In Search of Stability

To deal with stubborn back pain, look to your local lumbar stabilizers for answers.

If you haven’t yet experienced lower-back pain, the bad news is, you probably will. Roughly 80 to 90 percent of Americans suffer lower-back injuries at some point in their lives. Not only are these injuries painful and debilitating, but they also cause secondary problems. Specifically, when the muscles primarily responsible for stabilizing the lower spine — known as local lumbar stabilizers — become deactivated, the result is a cascade of muscle imbalances spreading throughout the body, reduced mobility and physical performance, and increased risk of future injuries.

And unlike other, more superficial, back muscles, your local lumbar stabilizers stay deactivated unless you reestablish their connection to your brain. Luckily, it’s relatively easy to get back on track.

It’s a Core Concern

Our local lumbar stabilizers tend to remain inactive because we sit so much, and other muscles do the work of keeping the torso upright. “Because it’s being underused, the musculature that’s supposed to stabilize the spine becomes weakened,” says Staffan Elgelid, PT, PhD, assistant professor of physical therapy at Arkansas State University in Jonesboro.

This lack of stability usually affects one side more than the other. “If one side of the low back is unstable, it moves too much,” says Michael Clark, DPT, PT, PES, CES, president and CEO of the National Academy of Sports Medicine. “Then the other side locks down, creating a compressive pathology that breaks down the cartilage around the facet joint, causing swelling, which pushes on the nerve in that area and causes pain.”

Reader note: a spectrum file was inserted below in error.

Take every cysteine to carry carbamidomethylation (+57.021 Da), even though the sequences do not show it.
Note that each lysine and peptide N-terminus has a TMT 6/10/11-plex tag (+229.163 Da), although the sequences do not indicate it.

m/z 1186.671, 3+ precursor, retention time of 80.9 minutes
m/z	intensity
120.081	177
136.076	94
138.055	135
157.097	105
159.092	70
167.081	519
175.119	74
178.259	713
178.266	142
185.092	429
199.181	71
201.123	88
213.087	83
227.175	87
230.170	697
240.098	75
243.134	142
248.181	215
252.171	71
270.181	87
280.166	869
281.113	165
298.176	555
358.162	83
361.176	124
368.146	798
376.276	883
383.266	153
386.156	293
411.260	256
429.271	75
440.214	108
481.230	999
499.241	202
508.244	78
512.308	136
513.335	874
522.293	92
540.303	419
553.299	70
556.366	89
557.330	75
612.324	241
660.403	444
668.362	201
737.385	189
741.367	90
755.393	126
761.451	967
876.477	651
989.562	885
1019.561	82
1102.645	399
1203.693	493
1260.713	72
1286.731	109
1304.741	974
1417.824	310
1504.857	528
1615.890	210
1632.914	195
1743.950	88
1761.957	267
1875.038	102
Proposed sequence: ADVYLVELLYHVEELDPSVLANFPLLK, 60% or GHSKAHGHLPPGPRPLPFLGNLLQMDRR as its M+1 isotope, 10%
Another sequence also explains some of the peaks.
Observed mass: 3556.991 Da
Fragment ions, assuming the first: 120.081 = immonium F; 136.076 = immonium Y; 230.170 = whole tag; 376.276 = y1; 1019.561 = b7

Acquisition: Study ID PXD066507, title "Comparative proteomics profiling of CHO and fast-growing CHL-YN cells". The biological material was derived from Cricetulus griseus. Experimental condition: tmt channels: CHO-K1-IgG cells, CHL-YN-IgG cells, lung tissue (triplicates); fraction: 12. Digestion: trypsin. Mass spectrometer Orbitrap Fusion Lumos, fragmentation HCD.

That swelling and pain tell the brain to deactivate the affected muscles, explains Clark, team physical therapist of the Phoenix Suns. As a result, they quickly atrophy, and other muscles, such as the psoas (which connects the lumbar spine to the upper thigh), are forced to assume the job of protecting the lower back. But these muscles really weren’t designed for that role. “Your psoas is normally a pretty powerful hip flexor,” says Clark. “But if it has to create stability at the lumbar spine and flex your hip, it’s like driving with your parking brake on.” For athletes and active individuals, that means compromised performance and increased risk of other injuries, such as hip flexor tendinitis.

Back to Basics

Research has shown that the local lumbar stabilizers remain shut down unless their connection to the brain is reestablished. In 1996, a team of Australian physiotherapists led by Julie Hides, PhD, popularized a simple technique to reactivate these muscles, variations of which physical therapists around the world now practice. The technique involves “locking” your lower spine into a stable, neutral position with isometric contractions of the targeted muscles, while performing basic actions with other parts of the body (for examples, see “Reconnecting With the Brain,” below).

Isometric contractions are the quickest and surest way to reawaken the connection between the local lumbar stabilizers and the brain, and most mimic the work of postural muscles, Clark says. “When your stabilizers fire, the muscle spindles send a message to your brain, which sends a message back, creating a feedback loop that creates positive dynamic stability.”

Because the first step is just reestablishing communication, not strengthening, results can occur very quickly. “It’s almost like flipping a switch,” says Elgelid. “You can regain control of these muscles in a matter of days and bring them back to full strength in just a few weeks.”

Matt Fitzgerald is the author of several books, including Brain Training for Runners (NAL, 2007), and the editor of, a sports-nutrition Web site.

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